Of all the places to break a bone, our hand may feel like one of the most inconvenient, especially when it is your dominant hand. Whether you injure a finger or the bones in your palm, a broken hand can render you unable to perform normal daily tasks or even keep you from working. And when the bone is healed, you may need to continue seeking care and physical therapy services to regain the dexterity expected of a hand. If you are wondering how long this process takes, your provider will be able to give you a specific answer, but some general guidance is below.
Anatomy of a Broken Hand
Normally when we refer to a broken bone, we are talking about a specific bone, such as breaking your wrist or your collarbone. The hand is actually made up of 27 bones, most of them small, which are interconnected. There are two main categories of bones in your hand:
- Phalanges: The small bones that form your thumb and fingers. The thumb has two phalanges, and each finger has three, separated by the knuckles.
- Metacarpals: The five bones that compose the palm of your hand.
While the metacarpals are the thicker of the bones, they are more likely to be injured because we place most of our pressure on our palms. The fifth metacarpal, which supports the pinky finger, is the most commonly broken. Commonly known as a “boxer’s fracture,” this break occurs next to the knuckle joint.
To be diagnosed as broken, at least one of the bones in the hand must be affected. It can be broken into multiple pieces, or multiple bones can be impacted. While some people think that a fracture is different than a break, they are the same and can both occur in the hand bones. There are varying levels of fractures that can occur, such as:
- A stable fracture, where the bone is damaged but the pieces remain aligned
- An unstable fracture, where the bone fragments have shifted
- Comminuted fracture, in which the bone is shattered into many pieces
- Open or compound fracture, when a bone fragment breaks through the skin
When the hand is in pain due to a break to any bone, it will need medical attention.
How to Tell if Your Hand Is Broken
The symptoms of a broken hand may depend on the type of fracture and how severe it is. The most common symptoms include:
- Severe pain
- Trouble moving fingers
- Stiff or numb fingers
- Pain that worsens with movement and gripping
- Crooked fingers
- An audible snap during injury
Many people confuse a broken hand with a sprained hand. The latter does not impact the bones but the ligament that surrounds the bone and connects the pieces of each joint. The symptoms of a sprain can be similar, such as pain and bruising, even though the source of the injury is different. You are more likely to be able to move your hand, even if it is painful, with a sprain.
Common Causes of a Broken Hand
Unless there is an underlying medical condition, like osteoporosis, that weakens the bones, fractures will only occur in response to physical trauma that places extreme force on the bones. Any crushing or twisting of the hand, direct blows from an object, or heavy force and impact can cause a broken bone.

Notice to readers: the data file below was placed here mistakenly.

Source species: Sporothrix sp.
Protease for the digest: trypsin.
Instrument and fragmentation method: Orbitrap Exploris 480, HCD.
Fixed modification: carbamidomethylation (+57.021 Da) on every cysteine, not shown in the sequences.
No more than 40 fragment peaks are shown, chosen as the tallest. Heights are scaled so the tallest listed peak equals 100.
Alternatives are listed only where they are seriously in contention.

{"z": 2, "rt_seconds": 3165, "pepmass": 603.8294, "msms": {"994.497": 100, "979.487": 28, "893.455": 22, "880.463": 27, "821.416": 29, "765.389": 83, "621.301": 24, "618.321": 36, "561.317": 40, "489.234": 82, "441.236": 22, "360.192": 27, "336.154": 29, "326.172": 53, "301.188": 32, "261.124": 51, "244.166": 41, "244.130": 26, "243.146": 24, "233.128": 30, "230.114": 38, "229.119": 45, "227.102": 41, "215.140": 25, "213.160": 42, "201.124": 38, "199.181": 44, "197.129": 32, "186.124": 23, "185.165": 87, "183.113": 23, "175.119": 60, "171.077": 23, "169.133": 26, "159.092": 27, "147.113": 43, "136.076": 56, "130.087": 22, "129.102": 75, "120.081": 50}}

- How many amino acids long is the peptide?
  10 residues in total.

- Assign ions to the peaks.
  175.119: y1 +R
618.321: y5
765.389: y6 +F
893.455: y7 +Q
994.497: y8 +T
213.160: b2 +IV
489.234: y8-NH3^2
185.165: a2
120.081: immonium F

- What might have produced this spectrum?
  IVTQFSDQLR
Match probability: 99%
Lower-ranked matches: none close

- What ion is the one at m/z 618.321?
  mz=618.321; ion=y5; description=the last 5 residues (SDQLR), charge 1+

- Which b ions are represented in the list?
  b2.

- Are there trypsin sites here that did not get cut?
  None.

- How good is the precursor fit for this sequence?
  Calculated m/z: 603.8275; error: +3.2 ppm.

Some common accidents that can affect your hand are car accidents, falls, contact sports, physical fights, and anything machine-related. The most common form of the injury is the boxer’s fracture, which is usually caused by punching an object or person without properly protecting the hand.
Treating a Broken Hand Immediately
Any broken bone, including those in the hand, requires medical attention as soon as possible. Until you are able to reach a doctor or receive professional care, there are steps that can be taken to care for the hand and protect it from further injury. Taking the proper precautions at the time of injury can improve recovery times and minimize symptoms.
The three most important things you can do if you suspect a broken hand are:
- Apply light pressure to stop any bleeding.
- Avoid moving the hand, immobilizing it as possible. If you can see that a bone has moved out of place, do not attempt to realign it.
- Apply ice to reduce pain and swelling. An ice pack or cold compress can be used, wrapped in a cloth or towel to prevent direct contact.
These steps are meant to be a holdover until you can see a doctor, but you should not use them to extend this time period. Seek care as soon as possible, especially if there is a protruding bone or you experience numbness.
Will Broken Hands Heal on Their Own?
A broken bone can heal by itself in that the bones can grow back together if they are still touching or aligned, but the healing will likely not be correct. The bones may not line up properly, causing something known as a malunion. In the hand specifically, a malunion can interfere with your normal hand function and make daily activities difficult.
When bones grow together out of alignment, the only way to remedy this is through surgery which extends the healing process.
Diagnosing Broken Hands
To determine whether a hand is broken, the doctor you are seeing will first perform a physical examination, checking for visible signs of damage like swelling and bruising. In addition to your hand, they may also look at the wrist and arm to determine the severity of your injury.
You should also expect to be asked about your medical history, including any past hand injuries or conditions like osteoporosis. It will also be important for the doctor to understand the circumstances surrounding your injury so they can determine if you may have other injuries or how the hand may have been impacted.
An x-ray is almost always used during the diagnosis of a broken hand to rule out other issues and confirm that there is a break. In addition to validating that there is a break, this scan allows the doctor to identify the location, type, direction, and severity of the break.